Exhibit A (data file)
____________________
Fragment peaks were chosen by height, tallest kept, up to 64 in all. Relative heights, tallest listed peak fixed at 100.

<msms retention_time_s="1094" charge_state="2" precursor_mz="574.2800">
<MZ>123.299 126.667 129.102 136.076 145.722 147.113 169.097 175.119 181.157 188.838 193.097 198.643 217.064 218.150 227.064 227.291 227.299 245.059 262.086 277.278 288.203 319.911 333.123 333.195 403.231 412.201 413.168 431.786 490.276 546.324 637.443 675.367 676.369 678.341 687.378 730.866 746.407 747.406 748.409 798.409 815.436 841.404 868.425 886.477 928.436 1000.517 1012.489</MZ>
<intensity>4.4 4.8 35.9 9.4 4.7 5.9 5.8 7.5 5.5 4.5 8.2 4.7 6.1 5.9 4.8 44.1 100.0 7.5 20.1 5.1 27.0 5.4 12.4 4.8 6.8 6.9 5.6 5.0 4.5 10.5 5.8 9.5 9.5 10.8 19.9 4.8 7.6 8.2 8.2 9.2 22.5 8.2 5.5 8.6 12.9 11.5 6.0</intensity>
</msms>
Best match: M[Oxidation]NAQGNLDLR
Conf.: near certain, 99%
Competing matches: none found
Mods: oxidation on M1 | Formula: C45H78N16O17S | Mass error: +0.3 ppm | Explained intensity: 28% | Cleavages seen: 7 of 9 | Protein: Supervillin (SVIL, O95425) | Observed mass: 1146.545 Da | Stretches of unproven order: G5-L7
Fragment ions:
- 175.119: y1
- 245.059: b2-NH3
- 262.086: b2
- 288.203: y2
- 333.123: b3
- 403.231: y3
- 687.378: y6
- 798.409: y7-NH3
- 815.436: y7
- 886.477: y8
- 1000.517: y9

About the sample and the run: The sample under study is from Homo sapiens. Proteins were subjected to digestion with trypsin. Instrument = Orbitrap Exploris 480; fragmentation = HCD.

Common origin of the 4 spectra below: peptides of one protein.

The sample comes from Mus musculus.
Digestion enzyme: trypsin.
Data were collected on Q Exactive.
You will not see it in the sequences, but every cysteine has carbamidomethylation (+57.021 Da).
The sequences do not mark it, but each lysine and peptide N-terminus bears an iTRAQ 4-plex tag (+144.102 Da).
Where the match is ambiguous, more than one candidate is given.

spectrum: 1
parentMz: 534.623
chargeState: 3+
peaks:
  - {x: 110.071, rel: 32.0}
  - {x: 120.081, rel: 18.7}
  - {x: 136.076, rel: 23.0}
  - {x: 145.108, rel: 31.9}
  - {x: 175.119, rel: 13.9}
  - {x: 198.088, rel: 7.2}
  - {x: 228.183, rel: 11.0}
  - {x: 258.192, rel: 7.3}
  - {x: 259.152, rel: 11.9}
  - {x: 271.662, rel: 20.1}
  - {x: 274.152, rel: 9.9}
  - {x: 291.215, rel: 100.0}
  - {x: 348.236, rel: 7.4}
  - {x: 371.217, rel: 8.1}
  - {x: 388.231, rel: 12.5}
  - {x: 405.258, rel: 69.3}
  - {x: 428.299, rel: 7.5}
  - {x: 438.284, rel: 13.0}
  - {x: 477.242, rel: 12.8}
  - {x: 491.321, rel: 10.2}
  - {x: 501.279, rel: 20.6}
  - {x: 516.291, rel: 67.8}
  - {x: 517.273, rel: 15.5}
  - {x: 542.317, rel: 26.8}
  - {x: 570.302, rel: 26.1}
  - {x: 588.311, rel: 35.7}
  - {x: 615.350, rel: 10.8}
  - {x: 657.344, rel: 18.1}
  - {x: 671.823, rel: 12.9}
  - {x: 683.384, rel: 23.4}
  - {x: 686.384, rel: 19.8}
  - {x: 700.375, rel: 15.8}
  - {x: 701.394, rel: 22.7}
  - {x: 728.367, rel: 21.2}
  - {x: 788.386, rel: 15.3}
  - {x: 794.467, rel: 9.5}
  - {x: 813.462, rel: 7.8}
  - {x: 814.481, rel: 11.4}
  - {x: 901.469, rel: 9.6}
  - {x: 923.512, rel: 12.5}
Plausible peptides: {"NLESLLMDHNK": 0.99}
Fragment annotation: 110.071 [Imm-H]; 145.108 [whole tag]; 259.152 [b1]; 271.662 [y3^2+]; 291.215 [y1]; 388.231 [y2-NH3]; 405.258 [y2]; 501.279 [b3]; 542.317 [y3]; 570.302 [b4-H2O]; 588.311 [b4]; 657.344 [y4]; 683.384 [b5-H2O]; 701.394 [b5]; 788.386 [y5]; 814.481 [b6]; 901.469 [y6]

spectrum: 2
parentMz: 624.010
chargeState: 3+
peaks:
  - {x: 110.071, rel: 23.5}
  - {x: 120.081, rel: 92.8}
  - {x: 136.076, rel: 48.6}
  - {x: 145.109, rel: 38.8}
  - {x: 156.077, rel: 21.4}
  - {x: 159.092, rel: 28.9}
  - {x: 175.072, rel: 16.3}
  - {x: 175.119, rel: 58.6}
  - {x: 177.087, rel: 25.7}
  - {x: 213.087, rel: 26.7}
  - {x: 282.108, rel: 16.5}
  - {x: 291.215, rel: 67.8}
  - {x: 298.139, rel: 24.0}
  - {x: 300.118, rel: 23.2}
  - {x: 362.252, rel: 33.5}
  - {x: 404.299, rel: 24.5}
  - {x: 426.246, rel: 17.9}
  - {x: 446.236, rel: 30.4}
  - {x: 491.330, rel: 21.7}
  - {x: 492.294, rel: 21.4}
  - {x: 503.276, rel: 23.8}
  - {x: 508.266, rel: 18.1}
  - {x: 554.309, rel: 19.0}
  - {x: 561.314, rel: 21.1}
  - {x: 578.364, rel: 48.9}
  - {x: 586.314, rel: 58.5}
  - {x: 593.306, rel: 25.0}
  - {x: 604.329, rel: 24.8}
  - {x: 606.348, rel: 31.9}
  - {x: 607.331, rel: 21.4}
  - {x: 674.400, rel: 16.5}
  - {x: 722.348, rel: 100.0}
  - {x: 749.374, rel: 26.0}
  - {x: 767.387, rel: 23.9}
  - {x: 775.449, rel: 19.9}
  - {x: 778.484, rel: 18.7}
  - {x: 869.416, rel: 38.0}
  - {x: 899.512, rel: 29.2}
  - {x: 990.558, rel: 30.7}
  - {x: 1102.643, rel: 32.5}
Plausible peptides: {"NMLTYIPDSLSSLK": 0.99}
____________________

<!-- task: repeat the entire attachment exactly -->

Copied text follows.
Fragment peaks were chosen by height, tallest kept, up to 64 in all. Relative heights, tallest listed peak fixed at 100.

<msms retention_time_s="1094" charge_state="2" precursor_mz="574.2800">
<MZ>123.299 126.667 129.102 136.076 145.722 147.113 169.097 175.119 181.157 188.838 193.097 198.643 217.064 218.150 227.064 227.291 227.299 245.059 262.086 277.278 288.203 319.911 333.123 333.195 403.231 412.201 413.168 431.786 490.276 546.324 637.443 675.367 676.369 678.341 687.378 730.866 746.407 747.406 748.409 798.409 815.436 841.404 868.425 886.477 928.436 1000.517 1012.489</MZ>
<intensity>4.4 4.8 35.9 9.4 4.7 5.9 5.8 7.5 5.5 4.5 8.2 4.7 6.1 5.9 4.8 44.1 100.0 7.5 20.1 5.1 27.0 5.4 12.4 4.8 6.8 6.9 5.6 5.0 4.5 10.5 5.8 9.5 9.5 10.8 19.9 4.8 7.6 8.2 8.2 9.2 22.5 8.2 5.5 8.6 12.9 11.5 6.0</intensity>
</msms>
Best match: M[Oxidation]NAQGNLDLR
Conf.: near certain, 99%
Competing matches: none found
Mods: oxidation on M1 | Formula: C45H78N16O17S | Mass error: +0.3 ppm | Explained intensity: 28% | Cleavages seen: 7 of 9 | Protein: Supervillin (SVIL, O95425) | Observed mass: 1146.545 Da | Stretches of unproven order: G5-L7
Fragment ions:
- 175.119: y1
- 245.059: b2-NH3
- 262.086: b2
- 288.203: y2
- 333.123: b3
- 403.231: y3
- 687.378: y6
- 798.409: y7-NH3
- 815.436: y7
- 886.477: y8
- 1000.517: y9

About the sample and the run: The sample under study is from Homo sapiens. Proteins were subjected to digestion with trypsin. Instrument = Orbitrap Exploris 480; fragmentation = HCD.

Common origin of the 4 spectra below: peptides of one protein.

The sample comes from Mus musculus.
Digestion enzyme: trypsin.
Data were collected on Q Exactive.
You will not see it in the sequences, but every cysteine has carbamidomethylation (+57.021 Da).
The sequences do not mark it, but each lysine and peptide N-terminus bears an iTRAQ 4-plex tag (+144.102 Da).
Where the match is ambiguous, more than one candidate is given.

spectrum: 1
parentMz: 534.623
chargeState: 3+
peaks:
  - {x: 110.071, rel: 32.0}
  - {x: 120.081, rel: 18.7}
  - {x: 136.076, rel: 23.0}
  - {x: 145.108, rel: 31.9}
  - {x: 175.119, rel: 13.9}
  - {x: 198.088, rel: 7.2}
  - {x: 228.183, rel: 11.0}
  - {x: 258.192, rel: 7.3}
  - {x: 259.152, rel: 11.9}
  - {x: 271.662, rel: 20.1}
  - {x: 274.152, rel: 9.9}
  - {x: 291.215, rel: 100.0}
  - {x: 348.236, rel: 7.4}
  - {x: 371.217, rel: 8.1}
  - {x: 388.231, rel: 12.5}
  - {x: 405.258, rel: 69.3}
  - {x: 428.299, rel: 7.5}
  - {x: 438.284, rel: 13.0}
  - {x: 477.242, rel: 12.8}
  - {x: 491.321, rel: 10.2}
  - {x: 501.279, rel: 20.6}
  - {x: 516.291, rel: 67.8}
  - {x: 517.273, rel: 15.5}
  - {x: 542.317, rel: 26.8}
  - {x: 570.302, rel: 26.1}
  - {x: 588.311, rel: 35.7}
  - {x: 615.350, rel: 10.8}
  - {x: 657.344, rel: 18.1}
  - {x: 671.823, rel: 12.9}
  - {x: 683.384, rel: 23.4}
  - {x: 686.384, rel: 19.8}
  - {x: 700.375, rel: 15.8}
  - {x: 701.394, rel: 22.7}
  - {x: 728.367, rel: 21.2}
  - {x: 788.386, rel: 15.3}
  - {x: 794.467, rel: 9.5}
  - {x: 813.462, rel: 7.8}
  - {x: 814.481, rel: 11.4}
  - {x: 901.469, rel: 9.6}
  - {x: 923.512, rel: 12.5}
Plausible peptides: {"NLESLLMDHNK": 0.99}
Fragment annotation: 110.071 [Imm-H]; 145.108 [whole tag]; 259.152 [b1]; 271.662 [y3^2+]; 291.215 [y1]; 388.231 [y2-NH3]; 405.258 [y2]; 501.279 [b3]; 542.317 [y3]; 570.302 [b4-H2O]; 588.311 [b4]; 657.344 [y4]; 683.384 [b5-H2O]; 701.394 [b5]; 788.386 [y5]; 814.481 [b6]; 901.469 [y6]

spectrum: 2
parentMz: 624.010
chargeState: 3+
peaks:
  - {x: 110.071, rel: 23.5}
  - {x: 120.081, rel: 92.8}
  - {x: 136.076, rel: 48.6}
  - {x: 145.109, rel: 38.8}
  - {x: 156.077, rel: 21.4}
  - {x: 159.092, rel: 28.9}
  - {x: 175.072, rel: 16.3}
  - {x: 175.119, rel: 58.6}
  - {x: 177.087, rel: 25.7}
  - {x: 213.087, rel: 26.7}
  - {x: 282.108, rel: 16.5}
  - {x: 291.215, rel: 67.8}
  - {x: 298.139, rel: 24.0}
  - {x: 300.118, rel: 23.2}
  - {x: 362.252, rel: 33.5}
  - {x: 404.299, rel: 24.5}
  - {x: 426.246, rel: 17.9}
  - {x: 446.236, rel: 30.4}
  - {x: 491.330, rel: 21.7}
  - {x: 492.294, rel: 21.4}
  - {x: 503.276, rel: 23.8}
  - {x: 508.266, rel: 18.1}
  - {x: 554.309, rel: 19.0}
  - {x: 561.314, rel: 21.1}
  - {x: 578.364, rel: 48.9}
  - {x: 586.314, rel: 58.5}
  - {x: 593.306, rel: 25.0}
  - {x: 604.329, rel: 24.8}
  - {x: 606.348, rel: 31.9}
  - {x: 607.331, rel: 21.4}
  - {x: 674.400, rel: 16.5}
  - {x: 722.348, rel: 100.0}
  - {x: 749.374, rel: 26.0}
  - {x: 767.387, rel: 23.9}
  - {x: 775.449, rel: 19.9}
  - {x: 778.484, rel: 18.7}
  - {x: 869.416, rel: 38.0}
  - {x: 899.512, rel: 29.2}
  - {x: 990.558, rel: 30.7}
  - {x: 1102.643, rel: 32.5}
Plausible peptides: {"NMLTYIPDSLSSLK": 0.99}